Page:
dolAccording to a June 23, 2014 Wall Street Journal article entitled “U.S. Increases Scrutiny of Employee-Stock Ownership Plans” (here), the federal government is “stepping up scrutiny of how U.S. companies are valued for employee-stock ownership plans.” This increased scrutiny includes increased litigation activity, often alleging that ESOP share valuations are flawed. The targets of this litigation include not only the appraisers who valued the shares but also the plan trustees that have fiduciary duties to “put the interests of workers first.”


As of fiscal 2011, the latest year for which information is available, about 6,800 U.S. companies had employee stock ownership plans, involving more than 13.4 million workers. The plans have amassed total assets of $940 billion. For many of the workers participating in these plans, the ESOP is the principal or sole retirement benefit.


According to the Journal article, the government contends that “some owners are selling stakes in their companies to employee-stock-ownership plans at inflated prices.” The U.S. Department of Labor is the plaintiff in 15 current ESOP-related lawsuits, virtually all of which involve alleged “shoddy estimates” of company shares. The agency has filed a total of 28 ESOP-related lawsuits since October 2009, double the number of lawsuits filed during the previous six years. Since the start of fiscal 2010, the Department of Labor has recovered over $241 million through lawsuits and through investigations that were resolved without a lawsuit being filed, nearly all of which involve valuations.


According to the lawsuits described in the article, the target in many of these lawsuits is the appraiser that provided the valuation although the article notes that “the agency also is getting tougher on trustees who work on behalf of employee-stock ownership plans – and have a fiduciary duty to put the interests of workers first or face financial liability if things go wrong.”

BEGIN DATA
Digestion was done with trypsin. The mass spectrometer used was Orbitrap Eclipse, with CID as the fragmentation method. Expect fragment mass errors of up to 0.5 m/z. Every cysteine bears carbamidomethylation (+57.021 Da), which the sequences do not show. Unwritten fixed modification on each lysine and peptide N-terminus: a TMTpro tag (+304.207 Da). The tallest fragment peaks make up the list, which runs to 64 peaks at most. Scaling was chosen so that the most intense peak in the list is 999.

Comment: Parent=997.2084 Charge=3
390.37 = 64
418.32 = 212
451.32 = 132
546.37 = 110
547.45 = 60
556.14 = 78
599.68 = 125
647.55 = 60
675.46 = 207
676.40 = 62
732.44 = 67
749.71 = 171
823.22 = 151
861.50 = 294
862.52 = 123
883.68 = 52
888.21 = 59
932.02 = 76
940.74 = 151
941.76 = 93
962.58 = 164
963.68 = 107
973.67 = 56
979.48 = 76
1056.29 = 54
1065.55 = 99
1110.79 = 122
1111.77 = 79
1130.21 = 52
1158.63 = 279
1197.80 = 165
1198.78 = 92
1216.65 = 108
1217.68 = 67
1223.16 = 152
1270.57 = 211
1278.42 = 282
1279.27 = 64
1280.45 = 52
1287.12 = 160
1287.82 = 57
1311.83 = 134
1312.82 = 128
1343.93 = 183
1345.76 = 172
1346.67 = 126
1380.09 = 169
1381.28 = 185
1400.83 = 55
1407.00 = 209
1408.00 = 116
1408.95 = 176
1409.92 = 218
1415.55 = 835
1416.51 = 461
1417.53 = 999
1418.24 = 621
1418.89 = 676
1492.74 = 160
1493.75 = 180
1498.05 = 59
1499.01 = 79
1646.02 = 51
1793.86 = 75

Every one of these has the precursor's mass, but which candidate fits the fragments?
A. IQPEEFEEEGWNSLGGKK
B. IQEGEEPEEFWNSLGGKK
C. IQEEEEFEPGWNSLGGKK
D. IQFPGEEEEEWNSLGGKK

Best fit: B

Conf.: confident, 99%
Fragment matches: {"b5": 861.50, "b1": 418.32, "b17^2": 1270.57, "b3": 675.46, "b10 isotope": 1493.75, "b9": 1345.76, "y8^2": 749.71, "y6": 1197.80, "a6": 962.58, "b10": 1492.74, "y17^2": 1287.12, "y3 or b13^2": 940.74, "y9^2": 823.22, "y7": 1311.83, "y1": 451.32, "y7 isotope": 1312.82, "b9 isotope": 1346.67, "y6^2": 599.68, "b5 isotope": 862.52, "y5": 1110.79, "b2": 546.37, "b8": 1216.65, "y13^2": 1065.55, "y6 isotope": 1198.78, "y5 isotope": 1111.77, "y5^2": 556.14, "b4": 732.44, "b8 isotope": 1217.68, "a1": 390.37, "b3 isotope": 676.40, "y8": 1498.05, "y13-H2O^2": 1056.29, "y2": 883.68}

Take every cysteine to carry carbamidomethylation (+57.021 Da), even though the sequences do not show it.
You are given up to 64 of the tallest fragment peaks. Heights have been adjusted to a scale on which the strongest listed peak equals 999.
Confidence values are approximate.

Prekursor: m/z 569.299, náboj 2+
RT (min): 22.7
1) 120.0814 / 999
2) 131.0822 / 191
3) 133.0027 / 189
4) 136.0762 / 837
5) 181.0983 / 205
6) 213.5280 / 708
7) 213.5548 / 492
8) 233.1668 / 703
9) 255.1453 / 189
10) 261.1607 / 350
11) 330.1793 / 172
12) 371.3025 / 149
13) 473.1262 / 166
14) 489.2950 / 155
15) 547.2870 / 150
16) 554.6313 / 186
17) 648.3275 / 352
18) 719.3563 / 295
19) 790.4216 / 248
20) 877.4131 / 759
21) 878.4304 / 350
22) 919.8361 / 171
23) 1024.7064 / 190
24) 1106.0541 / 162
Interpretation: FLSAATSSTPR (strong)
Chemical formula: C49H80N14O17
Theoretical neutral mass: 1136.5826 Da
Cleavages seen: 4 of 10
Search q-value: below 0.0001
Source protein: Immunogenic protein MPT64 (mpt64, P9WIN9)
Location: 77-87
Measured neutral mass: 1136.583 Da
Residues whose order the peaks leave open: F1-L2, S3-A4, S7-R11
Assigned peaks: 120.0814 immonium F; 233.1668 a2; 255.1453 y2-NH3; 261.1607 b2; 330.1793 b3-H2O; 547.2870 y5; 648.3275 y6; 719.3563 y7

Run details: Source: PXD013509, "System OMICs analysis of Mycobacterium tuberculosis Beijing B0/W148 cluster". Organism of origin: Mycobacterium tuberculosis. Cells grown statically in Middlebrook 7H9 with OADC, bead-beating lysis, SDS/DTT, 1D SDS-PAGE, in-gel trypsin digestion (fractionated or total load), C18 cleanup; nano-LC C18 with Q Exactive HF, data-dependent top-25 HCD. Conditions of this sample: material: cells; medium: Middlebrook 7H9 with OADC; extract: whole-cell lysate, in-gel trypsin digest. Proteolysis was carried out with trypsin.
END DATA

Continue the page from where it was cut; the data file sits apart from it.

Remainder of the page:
Problems often emerge when company management are involved in the appraisal process. According to the article, 95% of companies with ESOPs are closely held, forcing appraisers to rely heavily on company management for information.


The Journal article primarily is focused on lawsuits brought by the U.S. Department of Labor, but as several of the examples cited in the article make clear, company employees often file their own separate lawsuits when earlier share price valuations prove to have been inflated. While these employee lawsuits often also target the appraisers, the targets of the employee lawsuits often involve the plan trustees.


The Journal article makes it clear that in many cases there may be good reason for the government’s scrutiny of ESOPs. Valuation issues clearly are a recurring problem. Many insurance industry professionals know that for purposes of management liability insurance ESOPs are sometimes viewed as a riskier class of business than are other private companies.


However, the article does make it clear that there are certain factors than can help avert faulty appraisals, such as through the requirement that the ESOP obtain a share price evaluation when a stock plan is started and a requirement that workers are told once a year how much their shares are worth. The presence of factors showing that the appraiser performing the appraisal was independent and that the appraisal was not influenced by management (such as through management provided revenue estimates) also may help avoid problem valuations. The presence of these and other factors supporting the share valuation the company uses could help reassure insurance underwriters about companies with ESOPs.